Ah the life of a solopreneur! Freedom from work routine and the daily commute and office politics. Finally able to pursue your passion, without being held back by a team or boss who don’t share your vision. This is something of a romantic notion that is not the reality for most small business owners.
Life on the road, living out of a suitcase and networking events at the crack of dawn are the reality for most of us. Perhaps the most difficult aspect to keep on top of is the food we are consuming. A lifestyle of eating away from home, breakfast fry-ups, networking coffees and evening drinks can have its downsides. Inadvertently, we may stepping onto the energy roller coaster. Up one minute, down the next; experiencing weight gain, feeling ‘spaced out’ and general lethargy. Not great when you need to write a blog post, deliver a marketing presentation or meet with a potential client.
Most of my clients are business owners, who travel extensively and often don’t have full control over the food they are eating. Working with them, I have discovered three steps that will allow you to eat out, and still ensure you’re super focused when it’s time to get to work.
Step 1. Discover your Metabolic Type
This is the equivalent of knowing what fuel to put in your car. You wouldn’t put diesel into a petrol car and expect it to drive. So why do that with your body?
We all have a Metabolic Type; there are three types: Carbohydrate, Protein and Mixed. For example, as a Protein Type, I need to be aware of eating excessive ‘naked carbs.’ That is a carb source without a fat and protein to slow the rate at which I burn through the energy and keep me on my game for longer. No Metabolic Type is better than any other, and discovering yours will literally change the way you look at food forever!
Step 2. Learn what constitutes a fat, protein and carbohydrate
For clear thinking and even, all-day energy we need the right balance of all three macronutrients, eating the right proportions for our Metabolic Type. The only way we can proportion our plate properly is if we can quickly tell the difference between fats, proteins and carbohydrates. With this quick guide, you’ll never be unsure again.
Proteins are foods that had a pair of eyes, or came from of something with a pair
of eyes. Eg. Cows, chickens and fish have a pair of eyes; their products are milk, eggs and caviar respectively. ‘Eyes-foods’ are high in protein.
Fats I always picture the ‘fat aisle’ in the supermarket. Think about where the olive oil, sunflower oil and coconut oil live. These are all fats. Some fats may also be found in the fridge, such as dripping or lard. Some exceptions are nuts and avocados; both very high in good fat. Yum!
Carbohydrates are everything else not covered in the first two categories. Carbs are not just bread, rice, pasta or grains as you may have been led to believe; they include vegetables, fruits, wine, chocolate and most common snack foods and breakfast cereals.
3. Keep a food log (The acid test)
It takes between 1 and 2 hours for your body to give you feedback on what you just ate. Food logging is the best way to actively listen to your body. Best of all, it’s free, and can also help to identify allergies or foods that simply don’t agree with you.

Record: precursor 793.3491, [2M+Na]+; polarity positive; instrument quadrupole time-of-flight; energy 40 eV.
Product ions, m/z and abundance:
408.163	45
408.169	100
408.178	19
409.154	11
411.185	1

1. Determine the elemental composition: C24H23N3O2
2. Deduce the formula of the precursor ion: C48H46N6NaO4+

You don’t have to get fancy with tracking apps or complex programs. Your phone is a great tool to log what you’re eating and if you’re anything like me it’s always within reach. Just take a before and after picture of your food (giving you the time and the amount consumed). Then an hour or two after you finish, make a 30 second video to record your responses. Speak about your energy levels, how full you feel and your emotional state. Say a few words about each and give the meal an overall rating out of 10, based on how you feel. Keep it simple, but do it consistently for at least a week.
The real power comes from reviewing your food diary after a week and asking yourself:
Adjust your diet based on what you discover from food logging for a week. Repeat for another week to fine-tune your diet.
Lawrence is a qualified Psychologist and Holistic Lifestyle Coach, helping clients ‘Hardwire a Healthier Lifestyle’. For health tips and to ask any questions you may have, follow him on Instagram (www.instagram.com/iam2awrence) and Twitter (www.twitter.com/2awrence)
How do you deal with the networking food and energy rollercoaster? Let me know in the comments below.
"Help, I've sold all my time!!"
At some point, every business owner hits a glass ceiling. At first, the success of your marketing engine probably felt like a gift, but as demand for business increases and your internal capacity begins to dwindle, it may now feel more like a curse.
Even with extra hours you are probably still struggling to service your ever-growing client base and becoming ‘full’ seems inevitable.
With the glass ceiling looming, it can feel like your only option is to close the doors to new business and place your marketing efforts on hold.
But, what if there were another way? A solution that allowed your business to grow, without overwhelming its capacity to service clients? - This, is scaling.
Our 'Solo-preneur's Guide to Scaling' will take you through the key ingredients, steps, and the critical Do's and Don't's of scaling your business.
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